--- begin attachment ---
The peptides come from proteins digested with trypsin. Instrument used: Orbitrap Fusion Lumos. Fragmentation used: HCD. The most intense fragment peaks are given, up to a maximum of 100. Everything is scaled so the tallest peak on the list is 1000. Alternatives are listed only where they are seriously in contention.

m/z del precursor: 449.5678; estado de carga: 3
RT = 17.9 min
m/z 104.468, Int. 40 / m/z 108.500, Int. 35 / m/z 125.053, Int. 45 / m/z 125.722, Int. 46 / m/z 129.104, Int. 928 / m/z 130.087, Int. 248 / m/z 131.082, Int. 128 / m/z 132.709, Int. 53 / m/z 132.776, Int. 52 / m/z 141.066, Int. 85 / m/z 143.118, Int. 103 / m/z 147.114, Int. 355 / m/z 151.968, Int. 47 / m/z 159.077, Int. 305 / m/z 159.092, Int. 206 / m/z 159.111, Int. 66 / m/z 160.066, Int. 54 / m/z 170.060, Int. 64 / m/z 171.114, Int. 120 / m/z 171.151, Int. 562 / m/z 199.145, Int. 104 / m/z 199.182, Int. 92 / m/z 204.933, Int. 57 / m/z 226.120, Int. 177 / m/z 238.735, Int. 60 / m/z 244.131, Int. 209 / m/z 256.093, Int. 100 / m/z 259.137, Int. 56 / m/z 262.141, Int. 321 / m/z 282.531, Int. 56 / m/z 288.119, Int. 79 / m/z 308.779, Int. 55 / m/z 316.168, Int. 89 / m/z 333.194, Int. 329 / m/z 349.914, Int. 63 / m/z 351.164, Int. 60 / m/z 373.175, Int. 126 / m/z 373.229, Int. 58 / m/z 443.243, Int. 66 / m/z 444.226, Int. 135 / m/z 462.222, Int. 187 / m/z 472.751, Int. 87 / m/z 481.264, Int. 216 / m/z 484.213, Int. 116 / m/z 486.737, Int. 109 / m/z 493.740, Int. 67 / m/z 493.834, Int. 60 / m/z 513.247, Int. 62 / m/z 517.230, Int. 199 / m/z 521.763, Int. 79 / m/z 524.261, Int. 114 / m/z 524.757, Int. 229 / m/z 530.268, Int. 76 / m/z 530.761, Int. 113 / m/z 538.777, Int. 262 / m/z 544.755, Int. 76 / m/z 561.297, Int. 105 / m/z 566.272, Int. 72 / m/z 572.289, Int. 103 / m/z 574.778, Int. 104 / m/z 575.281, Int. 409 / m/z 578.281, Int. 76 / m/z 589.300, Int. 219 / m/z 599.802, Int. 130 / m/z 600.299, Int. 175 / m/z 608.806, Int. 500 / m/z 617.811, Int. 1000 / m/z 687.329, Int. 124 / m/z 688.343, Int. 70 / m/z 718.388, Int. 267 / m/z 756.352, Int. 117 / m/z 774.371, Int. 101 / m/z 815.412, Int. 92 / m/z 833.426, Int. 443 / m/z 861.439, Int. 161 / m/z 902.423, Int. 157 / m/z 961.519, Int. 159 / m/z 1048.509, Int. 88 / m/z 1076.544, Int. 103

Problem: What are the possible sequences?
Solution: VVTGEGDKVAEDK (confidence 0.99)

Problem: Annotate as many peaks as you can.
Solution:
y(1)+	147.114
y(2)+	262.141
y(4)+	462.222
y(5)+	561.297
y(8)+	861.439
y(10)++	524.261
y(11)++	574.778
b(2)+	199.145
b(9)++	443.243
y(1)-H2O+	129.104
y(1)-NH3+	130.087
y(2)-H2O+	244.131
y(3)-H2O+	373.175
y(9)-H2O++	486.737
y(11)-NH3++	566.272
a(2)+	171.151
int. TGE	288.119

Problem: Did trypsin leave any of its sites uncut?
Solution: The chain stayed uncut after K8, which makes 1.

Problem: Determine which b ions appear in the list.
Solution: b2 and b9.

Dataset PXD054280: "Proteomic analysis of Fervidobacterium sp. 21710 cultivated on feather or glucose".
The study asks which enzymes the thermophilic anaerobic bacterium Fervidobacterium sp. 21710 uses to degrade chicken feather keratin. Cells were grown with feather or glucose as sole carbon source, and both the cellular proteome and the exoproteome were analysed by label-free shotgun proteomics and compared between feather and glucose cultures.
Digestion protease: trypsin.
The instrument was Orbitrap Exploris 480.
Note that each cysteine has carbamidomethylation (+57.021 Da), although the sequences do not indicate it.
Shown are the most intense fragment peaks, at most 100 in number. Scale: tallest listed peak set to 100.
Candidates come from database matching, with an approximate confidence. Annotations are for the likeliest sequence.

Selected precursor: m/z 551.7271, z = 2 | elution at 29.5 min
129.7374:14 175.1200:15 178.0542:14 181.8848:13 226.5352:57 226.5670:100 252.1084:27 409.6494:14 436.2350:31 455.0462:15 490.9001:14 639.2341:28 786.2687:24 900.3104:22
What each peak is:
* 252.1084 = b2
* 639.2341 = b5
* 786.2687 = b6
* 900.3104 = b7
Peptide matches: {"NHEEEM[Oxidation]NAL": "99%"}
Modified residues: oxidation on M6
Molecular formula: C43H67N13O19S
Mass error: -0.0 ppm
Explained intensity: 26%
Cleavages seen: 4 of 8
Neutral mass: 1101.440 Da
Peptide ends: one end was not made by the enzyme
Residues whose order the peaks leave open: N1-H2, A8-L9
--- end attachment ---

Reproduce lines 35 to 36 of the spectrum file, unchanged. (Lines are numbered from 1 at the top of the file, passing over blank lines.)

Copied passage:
Shown are the most intense fragment peaks, at most 100 in number. Scale: tallest listed peak set to 100.
Candidates come from database matching, with an approximate confidence. Annotations are for the likeliest sequence.